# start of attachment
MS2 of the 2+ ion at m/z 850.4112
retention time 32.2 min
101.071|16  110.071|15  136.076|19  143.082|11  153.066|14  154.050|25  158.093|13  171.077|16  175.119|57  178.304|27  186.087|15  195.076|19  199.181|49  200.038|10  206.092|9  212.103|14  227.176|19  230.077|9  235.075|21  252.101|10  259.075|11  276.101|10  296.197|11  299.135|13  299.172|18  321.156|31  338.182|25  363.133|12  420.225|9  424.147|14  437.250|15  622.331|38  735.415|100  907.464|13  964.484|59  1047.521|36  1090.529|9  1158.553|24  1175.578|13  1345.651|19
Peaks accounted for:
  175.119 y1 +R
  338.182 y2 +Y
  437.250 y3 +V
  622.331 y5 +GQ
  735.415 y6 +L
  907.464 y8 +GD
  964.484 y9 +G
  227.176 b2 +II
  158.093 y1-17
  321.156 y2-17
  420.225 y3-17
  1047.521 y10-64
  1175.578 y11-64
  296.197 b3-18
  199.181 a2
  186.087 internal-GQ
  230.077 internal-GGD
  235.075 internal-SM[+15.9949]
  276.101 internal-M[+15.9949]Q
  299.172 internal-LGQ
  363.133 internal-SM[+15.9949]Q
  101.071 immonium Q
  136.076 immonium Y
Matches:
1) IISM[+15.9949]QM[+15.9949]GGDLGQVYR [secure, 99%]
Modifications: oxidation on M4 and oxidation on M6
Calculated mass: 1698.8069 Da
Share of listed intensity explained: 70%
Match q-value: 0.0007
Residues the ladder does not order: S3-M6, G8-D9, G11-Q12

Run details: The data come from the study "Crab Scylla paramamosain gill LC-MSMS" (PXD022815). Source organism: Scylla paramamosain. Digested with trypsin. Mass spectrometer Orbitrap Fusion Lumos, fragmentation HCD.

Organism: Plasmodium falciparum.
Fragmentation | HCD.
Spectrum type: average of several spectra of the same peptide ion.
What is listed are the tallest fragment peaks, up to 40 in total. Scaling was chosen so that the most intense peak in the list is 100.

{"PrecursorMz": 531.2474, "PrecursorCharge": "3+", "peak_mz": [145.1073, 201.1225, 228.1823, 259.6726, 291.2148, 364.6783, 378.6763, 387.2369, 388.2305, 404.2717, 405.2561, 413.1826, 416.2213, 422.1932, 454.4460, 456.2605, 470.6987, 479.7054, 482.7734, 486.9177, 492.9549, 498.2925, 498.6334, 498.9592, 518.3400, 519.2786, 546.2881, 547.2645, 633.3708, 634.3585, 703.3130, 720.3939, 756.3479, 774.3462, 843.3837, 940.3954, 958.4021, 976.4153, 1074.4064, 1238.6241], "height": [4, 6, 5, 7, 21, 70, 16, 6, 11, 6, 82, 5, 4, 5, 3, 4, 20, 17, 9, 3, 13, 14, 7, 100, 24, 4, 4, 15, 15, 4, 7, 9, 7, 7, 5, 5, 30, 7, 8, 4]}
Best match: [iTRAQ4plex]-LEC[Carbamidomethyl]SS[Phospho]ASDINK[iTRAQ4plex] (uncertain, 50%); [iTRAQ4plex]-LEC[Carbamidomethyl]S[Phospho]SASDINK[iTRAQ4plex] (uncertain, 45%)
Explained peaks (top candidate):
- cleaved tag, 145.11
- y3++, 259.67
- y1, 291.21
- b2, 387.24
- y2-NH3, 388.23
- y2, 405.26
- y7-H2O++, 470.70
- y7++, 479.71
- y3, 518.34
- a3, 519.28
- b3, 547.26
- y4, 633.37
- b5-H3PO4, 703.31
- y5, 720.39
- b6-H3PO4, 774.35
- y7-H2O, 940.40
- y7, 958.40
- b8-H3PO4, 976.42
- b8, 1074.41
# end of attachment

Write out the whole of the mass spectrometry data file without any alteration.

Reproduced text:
MS2 of the 2+ ion at m/z 850.4112
retention time 32.2 min
101.071|16  110.071|15  136.076|19  143.082|11  153.066|14  154.050|25  158.093|13  171.077|16  175.119|57  178.304|27  186.087|15  195.076|19  199.181|49  200.038|10  206.092|9  212.103|14  227.176|19  230.077|9  235.075|21  252.101|10  259.075|11  276.101|10  296.197|11  299.135|13  299.172|18  321.156|31  338.182|25  363.133|12  420.225|9  424.147|14  437.250|15  622.331|38  735.415|100  907.464|13  964.484|59  1047.521|36  1090.529|9  1158.553|24  1175.578|13  1345.651|19
Peaks accounted for:
  175.119 y1 +R
  338.182 y2 +Y
  437.250 y3 +V
  622.331 y5 +GQ
  735.415 y6 +L
  907.464 y8 +GD
  964.484 y9 +G
  227.176 b2 +II
  158.093 y1-17
  321.156 y2-17
  420.225 y3-17
  1047.521 y10-64
  1175.578 y11-64
  296.197 b3-18
  199.181 a2
  186.087 internal-GQ
  230.077 internal-GGD
  235.075 internal-SM[+15.9949]
  276.101 internal-M[+15.9949]Q
  299.172 internal-LGQ
  363.133 internal-SM[+15.9949]Q
  101.071 immonium Q
  136.076 immonium Y
Matches:
1) IISM[+15.9949]QM[+15.9949]GGDLGQVYR [secure, 99%]
Modifications: oxidation on M4 and oxidation on M6
Calculated mass: 1698.8069 Da
Share of listed intensity explained: 70%
Match q-value: 0.0007
Residues the ladder does not order: S3-M6, G8-D9, G11-Q12

Run details: The data come from the study "Crab Scylla paramamosain gill LC-MSMS" (PXD022815). Source organism: Scylla paramamosain. Digested with trypsin. Mass spectrometer Orbitrap Fusion Lumos, fragmentation HCD.

Organism: Plasmodium falciparum.
Fragmentation | HCD.
Spectrum type: average of several spectra of the same peptide ion.
What is listed are the tallest fragment peaks, up to 40 in total. Scaling was chosen so that the most intense peak in the list is 100.

{"PrecursorMz": 531.2474, "PrecursorCharge": "3+", "peak_mz": [145.1073, 201.1225, 228.1823, 259.6726, 291.2148, 364.6783, 378.6763, 387.2369, 388.2305, 404.2717, 405.2561, 413.1826, 416.2213, 422.1932, 454.4460, 456.2605, 470.6987, 479.7054, 482.7734, 486.9177, 492.9549, 498.2925, 498.6334, 498.9592, 518.3400, 519.2786, 546.2881, 547.2645, 633.3708, 634.3585, 703.3130, 720.3939, 756.3479, 774.3462, 843.3837, 940.3954, 958.4021, 976.4153, 1074.4064, 1238.6241], "height": [4, 6, 5, 7, 21, 70, 16, 6, 11, 6, 82, 5, 4, 5, 3, 4, 20, 17, 9, 3, 13, 14, 7, 100, 24, 4, 4, 15, 15, 4, 7, 9, 7, 7, 5, 5, 30, 7, 8, 4]}
Best match: [iTRAQ4plex]-LEC[Carbamidomethyl]SS[Phospho]ASDINK[iTRAQ4plex] (uncertain, 50%); [iTRAQ4plex]-LEC[Carbamidomethyl]S[Phospho]SASDINK[iTRAQ4plex] (uncertain, 45%)
Explained peaks (top candidate):
- cleaved tag, 145.11
- y3++, 259.67
- y1, 291.21
- b2, 387.24
- y2-NH3, 388.23
- y2, 405.26
- y7-H2O++, 470.70
- y7++, 479.71
- y3, 518.34
- a3, 519.28
- b3, 547.26
- y4, 633.37
- b5-H3PO4, 703.31
- y5, 720.39
- b6-H3PO4, 774.35
- y7-H2O, 940.40
- y7, 958.40
- b8-H3PO4, 976.42
- b8, 1074.41